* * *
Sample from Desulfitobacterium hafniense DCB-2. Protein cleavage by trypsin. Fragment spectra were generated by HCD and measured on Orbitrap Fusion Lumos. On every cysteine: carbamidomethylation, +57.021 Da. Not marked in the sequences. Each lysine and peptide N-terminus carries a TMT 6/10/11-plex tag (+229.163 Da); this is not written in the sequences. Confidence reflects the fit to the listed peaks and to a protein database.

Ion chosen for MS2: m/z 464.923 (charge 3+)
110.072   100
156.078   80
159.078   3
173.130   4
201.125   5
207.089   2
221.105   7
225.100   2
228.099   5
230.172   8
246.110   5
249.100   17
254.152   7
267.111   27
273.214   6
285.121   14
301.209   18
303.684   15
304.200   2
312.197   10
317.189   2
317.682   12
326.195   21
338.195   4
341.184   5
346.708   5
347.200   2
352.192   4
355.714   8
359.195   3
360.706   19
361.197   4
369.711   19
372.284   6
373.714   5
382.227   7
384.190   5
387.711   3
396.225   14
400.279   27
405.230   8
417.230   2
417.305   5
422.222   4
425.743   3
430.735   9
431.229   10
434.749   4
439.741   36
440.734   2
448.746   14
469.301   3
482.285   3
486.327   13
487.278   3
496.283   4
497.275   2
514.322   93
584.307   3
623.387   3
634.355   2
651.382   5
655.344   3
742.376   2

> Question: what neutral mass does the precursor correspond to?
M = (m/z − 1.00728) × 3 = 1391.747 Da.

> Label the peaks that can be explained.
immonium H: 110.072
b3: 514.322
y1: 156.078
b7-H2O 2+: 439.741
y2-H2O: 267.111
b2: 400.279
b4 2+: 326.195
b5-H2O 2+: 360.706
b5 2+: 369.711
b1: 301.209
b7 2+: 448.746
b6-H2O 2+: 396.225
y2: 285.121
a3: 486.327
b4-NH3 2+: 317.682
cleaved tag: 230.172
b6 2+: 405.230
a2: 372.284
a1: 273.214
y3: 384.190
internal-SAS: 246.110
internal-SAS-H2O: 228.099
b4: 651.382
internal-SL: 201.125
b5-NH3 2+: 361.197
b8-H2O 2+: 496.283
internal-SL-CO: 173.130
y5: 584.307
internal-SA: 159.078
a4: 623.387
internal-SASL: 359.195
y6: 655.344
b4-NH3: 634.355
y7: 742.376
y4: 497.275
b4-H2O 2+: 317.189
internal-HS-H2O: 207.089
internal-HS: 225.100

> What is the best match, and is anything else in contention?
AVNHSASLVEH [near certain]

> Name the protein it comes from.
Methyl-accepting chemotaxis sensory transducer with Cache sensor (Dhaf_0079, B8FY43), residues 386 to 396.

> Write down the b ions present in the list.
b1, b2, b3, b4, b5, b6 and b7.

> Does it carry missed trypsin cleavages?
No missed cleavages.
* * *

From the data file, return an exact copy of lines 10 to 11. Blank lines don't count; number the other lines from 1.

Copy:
225.100   2
228.099   5